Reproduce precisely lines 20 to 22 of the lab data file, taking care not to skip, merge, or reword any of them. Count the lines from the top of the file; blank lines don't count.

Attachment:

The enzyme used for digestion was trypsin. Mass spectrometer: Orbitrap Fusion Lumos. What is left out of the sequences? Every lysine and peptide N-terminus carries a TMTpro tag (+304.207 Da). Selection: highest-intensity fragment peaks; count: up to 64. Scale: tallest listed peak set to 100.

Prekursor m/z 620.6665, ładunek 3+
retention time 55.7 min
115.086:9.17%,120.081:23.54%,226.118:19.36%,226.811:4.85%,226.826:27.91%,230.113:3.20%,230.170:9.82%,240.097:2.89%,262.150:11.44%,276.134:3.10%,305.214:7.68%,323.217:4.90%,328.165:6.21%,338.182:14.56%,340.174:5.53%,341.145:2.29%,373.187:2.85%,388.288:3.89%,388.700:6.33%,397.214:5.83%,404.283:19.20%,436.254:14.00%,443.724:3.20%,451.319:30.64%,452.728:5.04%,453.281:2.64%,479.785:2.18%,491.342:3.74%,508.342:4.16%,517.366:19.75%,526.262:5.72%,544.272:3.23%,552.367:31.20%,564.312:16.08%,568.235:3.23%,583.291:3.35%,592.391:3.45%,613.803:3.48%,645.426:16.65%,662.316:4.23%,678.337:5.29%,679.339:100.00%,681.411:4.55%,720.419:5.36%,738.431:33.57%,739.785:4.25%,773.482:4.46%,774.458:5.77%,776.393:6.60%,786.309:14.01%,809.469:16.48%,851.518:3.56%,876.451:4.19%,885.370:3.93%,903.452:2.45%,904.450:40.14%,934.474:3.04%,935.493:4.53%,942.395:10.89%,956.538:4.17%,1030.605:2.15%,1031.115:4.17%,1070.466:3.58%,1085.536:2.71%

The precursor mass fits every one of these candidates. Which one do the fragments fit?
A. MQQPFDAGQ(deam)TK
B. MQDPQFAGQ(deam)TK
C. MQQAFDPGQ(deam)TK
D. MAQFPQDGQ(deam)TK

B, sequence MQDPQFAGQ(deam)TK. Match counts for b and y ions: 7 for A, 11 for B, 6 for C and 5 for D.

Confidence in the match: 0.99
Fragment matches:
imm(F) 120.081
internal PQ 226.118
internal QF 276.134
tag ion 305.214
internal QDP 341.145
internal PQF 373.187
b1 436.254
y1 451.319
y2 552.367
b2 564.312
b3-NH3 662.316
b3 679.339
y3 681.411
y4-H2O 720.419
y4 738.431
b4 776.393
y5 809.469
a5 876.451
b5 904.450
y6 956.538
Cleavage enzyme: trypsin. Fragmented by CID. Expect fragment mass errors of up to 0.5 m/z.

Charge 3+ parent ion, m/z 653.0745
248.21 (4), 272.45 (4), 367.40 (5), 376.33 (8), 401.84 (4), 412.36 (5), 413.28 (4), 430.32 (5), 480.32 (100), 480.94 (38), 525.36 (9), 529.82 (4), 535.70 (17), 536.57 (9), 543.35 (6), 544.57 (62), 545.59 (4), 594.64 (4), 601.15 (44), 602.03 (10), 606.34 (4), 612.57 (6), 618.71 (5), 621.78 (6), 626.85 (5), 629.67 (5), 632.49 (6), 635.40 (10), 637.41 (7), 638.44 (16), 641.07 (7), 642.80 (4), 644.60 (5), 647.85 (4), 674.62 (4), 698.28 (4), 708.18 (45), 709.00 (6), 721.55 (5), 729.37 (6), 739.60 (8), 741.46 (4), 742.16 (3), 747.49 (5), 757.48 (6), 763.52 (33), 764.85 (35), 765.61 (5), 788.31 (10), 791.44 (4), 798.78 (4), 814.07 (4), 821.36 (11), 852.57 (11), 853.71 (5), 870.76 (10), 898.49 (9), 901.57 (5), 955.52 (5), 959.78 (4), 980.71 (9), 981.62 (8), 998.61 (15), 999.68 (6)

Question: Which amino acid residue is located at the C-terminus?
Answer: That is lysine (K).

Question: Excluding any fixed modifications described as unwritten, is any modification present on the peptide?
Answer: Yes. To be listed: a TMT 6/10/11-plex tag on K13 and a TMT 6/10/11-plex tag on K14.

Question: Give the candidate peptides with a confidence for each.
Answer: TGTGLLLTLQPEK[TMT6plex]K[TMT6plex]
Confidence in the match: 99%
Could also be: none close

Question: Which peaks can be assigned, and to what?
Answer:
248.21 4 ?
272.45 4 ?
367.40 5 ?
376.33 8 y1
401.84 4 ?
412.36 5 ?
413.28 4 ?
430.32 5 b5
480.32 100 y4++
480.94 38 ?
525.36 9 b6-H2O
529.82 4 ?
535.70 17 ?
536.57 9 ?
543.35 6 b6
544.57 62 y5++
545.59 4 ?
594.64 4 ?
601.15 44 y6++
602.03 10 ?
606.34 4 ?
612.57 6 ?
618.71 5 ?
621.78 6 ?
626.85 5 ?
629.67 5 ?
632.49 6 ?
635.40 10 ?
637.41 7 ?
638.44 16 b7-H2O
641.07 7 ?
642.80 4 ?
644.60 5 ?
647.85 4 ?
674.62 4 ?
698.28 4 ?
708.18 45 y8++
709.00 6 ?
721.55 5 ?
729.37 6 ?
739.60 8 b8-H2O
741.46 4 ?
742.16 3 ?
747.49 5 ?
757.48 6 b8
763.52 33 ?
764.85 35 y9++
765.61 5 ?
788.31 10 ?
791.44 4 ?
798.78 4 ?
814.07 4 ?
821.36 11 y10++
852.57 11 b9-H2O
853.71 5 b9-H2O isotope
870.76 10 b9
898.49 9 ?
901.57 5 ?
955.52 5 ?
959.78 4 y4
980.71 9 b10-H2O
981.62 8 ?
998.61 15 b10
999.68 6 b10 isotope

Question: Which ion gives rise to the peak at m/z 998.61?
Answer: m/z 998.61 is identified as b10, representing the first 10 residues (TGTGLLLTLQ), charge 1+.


y1 451.319
y2 552.367
b2 564.312